KSU professor offers advice on buying a car (WalletHub)

 

Don't be impulsive and don't overspend, cautions Dr. Lucy Ackert

KENNESAW, Ga. (Feb 15, 2017) — The auto industry enjoyed another record-breaking year in 2016, but dealers expect a drop in sales this year, perhaps boosting prospective car buyers’ negotiating power. In that case, you might be wondering whether now is a good time to buy.

Lucy Ackert, a professor of finance in Kennesaw State University's Coles College of Business, provided answers to important questions about buying a car.

What are the most common mistakes people make when buying a car?

I strongly recommend taking some time, upfront, to investigate the car desired. The Internet makes the process easy and efficient. A common mistake, particularly for younger buyers, is impatience. In all likelihood, the car will still be there tomorrow. There is no need to rush into a deal that is later regretted. Don't buy on impulse!

I also recommend that buyers check out online dealers like Carvana and True Car. I was very glad I did the last time I bought a car. As a woman, I am leery of being taken advantage of by a salesperson. I also do not enjoy haggling over the price. The upfront pricing gave me more confidence that I was getting a fair price.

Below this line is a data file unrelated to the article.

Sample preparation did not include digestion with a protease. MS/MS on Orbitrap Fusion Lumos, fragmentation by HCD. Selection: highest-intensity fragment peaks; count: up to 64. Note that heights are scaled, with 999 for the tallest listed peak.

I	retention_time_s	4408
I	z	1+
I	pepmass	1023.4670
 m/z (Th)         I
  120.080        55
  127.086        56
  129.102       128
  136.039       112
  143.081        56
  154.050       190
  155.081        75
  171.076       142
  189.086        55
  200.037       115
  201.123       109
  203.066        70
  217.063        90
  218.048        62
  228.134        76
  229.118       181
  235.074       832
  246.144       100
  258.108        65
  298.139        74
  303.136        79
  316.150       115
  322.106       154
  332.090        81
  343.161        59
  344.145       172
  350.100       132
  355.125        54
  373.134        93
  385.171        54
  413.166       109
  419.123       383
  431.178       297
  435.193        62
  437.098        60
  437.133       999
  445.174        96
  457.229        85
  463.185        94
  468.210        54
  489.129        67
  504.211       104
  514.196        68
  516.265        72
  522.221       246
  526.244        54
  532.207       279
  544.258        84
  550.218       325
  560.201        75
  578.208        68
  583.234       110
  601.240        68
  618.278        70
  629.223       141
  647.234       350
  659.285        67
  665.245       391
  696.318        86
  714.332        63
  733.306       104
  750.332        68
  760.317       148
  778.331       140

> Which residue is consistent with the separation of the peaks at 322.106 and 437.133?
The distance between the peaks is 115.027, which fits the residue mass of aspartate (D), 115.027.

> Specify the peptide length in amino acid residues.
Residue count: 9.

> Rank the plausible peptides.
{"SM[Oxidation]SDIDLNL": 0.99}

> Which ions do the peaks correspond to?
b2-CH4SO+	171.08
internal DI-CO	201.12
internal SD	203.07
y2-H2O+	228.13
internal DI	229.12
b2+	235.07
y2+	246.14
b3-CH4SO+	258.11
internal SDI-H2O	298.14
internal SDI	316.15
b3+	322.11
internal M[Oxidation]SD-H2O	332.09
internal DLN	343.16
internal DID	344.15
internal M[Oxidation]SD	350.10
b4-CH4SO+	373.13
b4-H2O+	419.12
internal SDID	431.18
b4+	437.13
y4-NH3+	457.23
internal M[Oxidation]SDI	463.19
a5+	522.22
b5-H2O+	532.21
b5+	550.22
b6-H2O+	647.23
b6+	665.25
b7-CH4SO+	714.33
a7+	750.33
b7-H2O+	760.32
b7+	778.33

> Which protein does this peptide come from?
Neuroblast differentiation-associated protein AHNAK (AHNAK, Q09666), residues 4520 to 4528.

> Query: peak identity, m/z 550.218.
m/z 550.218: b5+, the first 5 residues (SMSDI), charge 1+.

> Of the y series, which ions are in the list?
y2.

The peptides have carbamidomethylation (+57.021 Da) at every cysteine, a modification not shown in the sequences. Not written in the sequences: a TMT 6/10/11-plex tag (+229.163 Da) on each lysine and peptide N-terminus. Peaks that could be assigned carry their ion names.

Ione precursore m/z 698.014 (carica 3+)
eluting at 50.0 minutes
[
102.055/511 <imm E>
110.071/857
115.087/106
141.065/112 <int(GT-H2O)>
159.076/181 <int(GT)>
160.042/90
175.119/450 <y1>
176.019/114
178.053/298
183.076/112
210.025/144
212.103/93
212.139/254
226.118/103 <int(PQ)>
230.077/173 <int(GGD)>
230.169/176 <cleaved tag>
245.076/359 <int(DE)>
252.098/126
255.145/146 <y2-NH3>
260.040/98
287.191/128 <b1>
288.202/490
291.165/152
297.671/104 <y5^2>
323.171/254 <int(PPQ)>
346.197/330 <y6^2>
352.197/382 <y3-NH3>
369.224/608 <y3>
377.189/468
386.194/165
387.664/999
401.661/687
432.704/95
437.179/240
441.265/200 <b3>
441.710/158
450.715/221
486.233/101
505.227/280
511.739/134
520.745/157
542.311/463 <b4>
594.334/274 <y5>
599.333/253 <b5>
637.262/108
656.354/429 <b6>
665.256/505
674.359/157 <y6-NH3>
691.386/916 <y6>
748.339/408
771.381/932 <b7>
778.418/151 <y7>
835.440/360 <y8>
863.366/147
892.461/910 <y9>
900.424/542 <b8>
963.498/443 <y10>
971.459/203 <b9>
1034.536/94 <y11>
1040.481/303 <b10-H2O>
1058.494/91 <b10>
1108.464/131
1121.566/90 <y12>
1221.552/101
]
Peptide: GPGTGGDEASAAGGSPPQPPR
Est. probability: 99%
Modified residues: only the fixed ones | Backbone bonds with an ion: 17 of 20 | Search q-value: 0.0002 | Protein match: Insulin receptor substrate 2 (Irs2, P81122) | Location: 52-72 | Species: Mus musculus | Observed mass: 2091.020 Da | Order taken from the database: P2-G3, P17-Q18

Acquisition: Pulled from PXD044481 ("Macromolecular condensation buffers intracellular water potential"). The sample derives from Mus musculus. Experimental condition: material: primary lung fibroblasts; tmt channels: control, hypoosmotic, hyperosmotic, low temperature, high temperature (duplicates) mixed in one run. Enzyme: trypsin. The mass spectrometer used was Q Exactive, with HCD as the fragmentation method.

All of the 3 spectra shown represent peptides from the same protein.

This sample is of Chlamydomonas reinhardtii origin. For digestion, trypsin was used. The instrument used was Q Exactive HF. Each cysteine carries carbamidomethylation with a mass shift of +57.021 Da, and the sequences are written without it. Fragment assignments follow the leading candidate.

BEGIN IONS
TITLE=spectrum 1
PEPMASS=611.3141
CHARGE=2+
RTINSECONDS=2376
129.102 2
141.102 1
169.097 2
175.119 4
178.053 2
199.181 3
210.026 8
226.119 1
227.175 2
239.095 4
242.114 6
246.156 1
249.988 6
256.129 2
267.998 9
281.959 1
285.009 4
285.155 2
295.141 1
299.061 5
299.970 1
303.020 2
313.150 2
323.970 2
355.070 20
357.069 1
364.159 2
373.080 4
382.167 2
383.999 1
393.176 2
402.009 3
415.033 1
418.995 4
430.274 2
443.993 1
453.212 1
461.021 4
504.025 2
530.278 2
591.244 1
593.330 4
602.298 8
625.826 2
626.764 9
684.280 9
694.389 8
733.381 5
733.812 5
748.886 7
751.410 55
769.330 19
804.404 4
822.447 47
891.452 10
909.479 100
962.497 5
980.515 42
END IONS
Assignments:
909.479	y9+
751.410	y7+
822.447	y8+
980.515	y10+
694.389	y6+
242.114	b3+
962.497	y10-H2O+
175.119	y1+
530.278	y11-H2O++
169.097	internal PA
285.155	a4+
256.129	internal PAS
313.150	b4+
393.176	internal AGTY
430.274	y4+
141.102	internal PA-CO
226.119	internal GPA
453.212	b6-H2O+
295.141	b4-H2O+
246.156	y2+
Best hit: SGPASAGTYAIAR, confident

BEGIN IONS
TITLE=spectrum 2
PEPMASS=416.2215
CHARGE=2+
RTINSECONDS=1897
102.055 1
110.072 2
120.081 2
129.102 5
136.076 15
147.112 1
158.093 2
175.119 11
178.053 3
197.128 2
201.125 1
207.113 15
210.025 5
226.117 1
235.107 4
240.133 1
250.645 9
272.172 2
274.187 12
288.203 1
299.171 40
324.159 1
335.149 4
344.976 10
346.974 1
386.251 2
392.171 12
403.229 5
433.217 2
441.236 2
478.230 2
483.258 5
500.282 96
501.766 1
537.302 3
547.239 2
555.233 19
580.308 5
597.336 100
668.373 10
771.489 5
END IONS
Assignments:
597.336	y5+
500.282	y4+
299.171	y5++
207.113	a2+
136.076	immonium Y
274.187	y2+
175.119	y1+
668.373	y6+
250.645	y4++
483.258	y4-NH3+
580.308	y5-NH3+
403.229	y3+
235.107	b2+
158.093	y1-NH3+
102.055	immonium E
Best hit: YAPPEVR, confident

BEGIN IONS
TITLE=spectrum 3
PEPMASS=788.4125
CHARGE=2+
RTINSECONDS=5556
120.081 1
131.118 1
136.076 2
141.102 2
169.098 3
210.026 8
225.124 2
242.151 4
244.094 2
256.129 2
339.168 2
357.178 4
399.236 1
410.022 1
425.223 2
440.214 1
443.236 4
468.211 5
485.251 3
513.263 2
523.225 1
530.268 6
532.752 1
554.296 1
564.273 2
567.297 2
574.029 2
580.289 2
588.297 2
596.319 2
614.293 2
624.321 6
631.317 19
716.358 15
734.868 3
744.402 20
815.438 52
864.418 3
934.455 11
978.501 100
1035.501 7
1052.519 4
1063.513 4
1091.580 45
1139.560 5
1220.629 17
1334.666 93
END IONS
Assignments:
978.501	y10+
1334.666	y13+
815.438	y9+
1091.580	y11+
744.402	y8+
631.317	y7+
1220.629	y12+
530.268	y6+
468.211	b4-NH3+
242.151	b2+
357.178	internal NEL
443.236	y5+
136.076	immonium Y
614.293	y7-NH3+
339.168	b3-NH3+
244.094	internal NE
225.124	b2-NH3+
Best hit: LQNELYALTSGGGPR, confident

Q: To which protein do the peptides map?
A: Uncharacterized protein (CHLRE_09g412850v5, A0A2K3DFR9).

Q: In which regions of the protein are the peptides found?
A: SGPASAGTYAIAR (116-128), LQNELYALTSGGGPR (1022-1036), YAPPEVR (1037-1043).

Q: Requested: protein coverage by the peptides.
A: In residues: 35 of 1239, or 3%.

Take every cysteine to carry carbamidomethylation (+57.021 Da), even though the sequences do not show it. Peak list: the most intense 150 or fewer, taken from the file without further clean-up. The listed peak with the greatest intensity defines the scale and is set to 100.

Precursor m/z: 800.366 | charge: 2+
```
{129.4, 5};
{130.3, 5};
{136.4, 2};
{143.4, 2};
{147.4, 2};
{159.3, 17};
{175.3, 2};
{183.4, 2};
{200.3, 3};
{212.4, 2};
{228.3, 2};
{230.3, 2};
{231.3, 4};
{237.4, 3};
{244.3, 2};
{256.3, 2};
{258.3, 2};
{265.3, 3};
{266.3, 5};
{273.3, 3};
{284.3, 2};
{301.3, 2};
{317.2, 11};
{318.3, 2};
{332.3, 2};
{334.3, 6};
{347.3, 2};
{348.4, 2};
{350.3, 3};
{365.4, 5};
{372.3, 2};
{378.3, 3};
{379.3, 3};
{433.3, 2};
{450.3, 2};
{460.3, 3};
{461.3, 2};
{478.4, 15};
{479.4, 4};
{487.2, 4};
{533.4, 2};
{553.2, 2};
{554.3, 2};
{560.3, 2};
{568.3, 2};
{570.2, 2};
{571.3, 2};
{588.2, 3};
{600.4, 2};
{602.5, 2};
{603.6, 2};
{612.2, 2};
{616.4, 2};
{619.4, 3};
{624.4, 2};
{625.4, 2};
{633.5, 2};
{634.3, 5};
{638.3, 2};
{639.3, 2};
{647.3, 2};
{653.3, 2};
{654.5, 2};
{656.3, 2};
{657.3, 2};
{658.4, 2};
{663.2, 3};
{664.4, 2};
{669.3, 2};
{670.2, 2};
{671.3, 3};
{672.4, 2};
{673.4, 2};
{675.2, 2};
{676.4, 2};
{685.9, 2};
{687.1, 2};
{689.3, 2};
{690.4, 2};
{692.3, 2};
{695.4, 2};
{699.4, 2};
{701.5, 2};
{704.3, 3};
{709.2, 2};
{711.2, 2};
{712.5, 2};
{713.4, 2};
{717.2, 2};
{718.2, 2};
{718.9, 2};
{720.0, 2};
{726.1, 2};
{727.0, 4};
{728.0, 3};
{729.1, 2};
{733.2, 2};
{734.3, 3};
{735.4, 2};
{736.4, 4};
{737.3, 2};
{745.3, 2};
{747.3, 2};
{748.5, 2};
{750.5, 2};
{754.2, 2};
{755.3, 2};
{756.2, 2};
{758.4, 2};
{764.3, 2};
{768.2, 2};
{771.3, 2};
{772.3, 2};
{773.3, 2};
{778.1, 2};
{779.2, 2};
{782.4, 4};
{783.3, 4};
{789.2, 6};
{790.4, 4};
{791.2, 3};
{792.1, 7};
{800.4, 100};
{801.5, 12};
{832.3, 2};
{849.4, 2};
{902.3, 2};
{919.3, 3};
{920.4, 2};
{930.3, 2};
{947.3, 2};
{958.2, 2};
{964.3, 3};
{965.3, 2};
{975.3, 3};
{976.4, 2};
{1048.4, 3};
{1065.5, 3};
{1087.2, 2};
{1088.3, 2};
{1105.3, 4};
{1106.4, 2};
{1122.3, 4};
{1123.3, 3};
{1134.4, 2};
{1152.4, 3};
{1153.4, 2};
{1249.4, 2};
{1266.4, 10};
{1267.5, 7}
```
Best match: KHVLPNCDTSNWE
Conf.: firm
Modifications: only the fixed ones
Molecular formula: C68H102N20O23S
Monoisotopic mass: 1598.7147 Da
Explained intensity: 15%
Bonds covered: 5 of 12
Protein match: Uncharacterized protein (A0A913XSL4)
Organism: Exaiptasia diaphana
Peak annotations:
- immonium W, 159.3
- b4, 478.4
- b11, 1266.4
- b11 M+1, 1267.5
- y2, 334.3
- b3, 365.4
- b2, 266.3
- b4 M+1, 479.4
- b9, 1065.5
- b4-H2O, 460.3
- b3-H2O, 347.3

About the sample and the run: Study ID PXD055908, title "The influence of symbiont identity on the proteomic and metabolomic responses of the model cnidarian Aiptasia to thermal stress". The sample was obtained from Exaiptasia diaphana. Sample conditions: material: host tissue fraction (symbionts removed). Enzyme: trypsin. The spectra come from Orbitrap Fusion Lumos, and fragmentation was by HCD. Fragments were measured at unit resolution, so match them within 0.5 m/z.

In what circumstances is leasing a smarter option than buying?

It is in a buyer's long-run interest to hold a car as long as possible. In such case, buying is better than leasing because the finance charges are typically lower.

With that said, there are people who simply enjoy a nice, new car. While I do not recommend turning over cars quickly, I know that some people are willing to spend money for the experience. For those who are compelled to change cars often, leasing can be the better option. Depending on the terms of the contract, the monthly payment and down payment can be attractive. Beware, though, of penalties for ending the lease early or going over the contracted mileage.

Generally, what percentage of take-home pay should go to car payments?

Car payments should take a maximum of 10 percent of take-home pay. The average person has a lot to cover and must not forget to have a safety net of 3-6 months' saved in case of a possible interruption in employment. With a mortgage payment of a maximum of 25 percent of take-home pay, it would not be wise to spend too much on a car. These days people need to save for retirement and, if they have children, for college expenses. Plus, many are still paying off their own college loans.

Click here for the full article

 



A leader in innovative teaching and learning, Kennesaw State University offers more than 150 undergraduate, graduate and doctoral degrees to its more than 35,000 students. With 13 colleges on two metro Atlanta campuses, Kennesaw State is a member of the University System of Georgia and the third-largest university in the state. The university's vibrant campus culture, diverse population, strong global ties and entrepreneurial spirit draw students from throughout the region and from 92 countries across the globe. A Carnegie-designated doctoral institution, it is one of the 50 largest public institutions in the country. For more information, visit kennesaw.edu.

©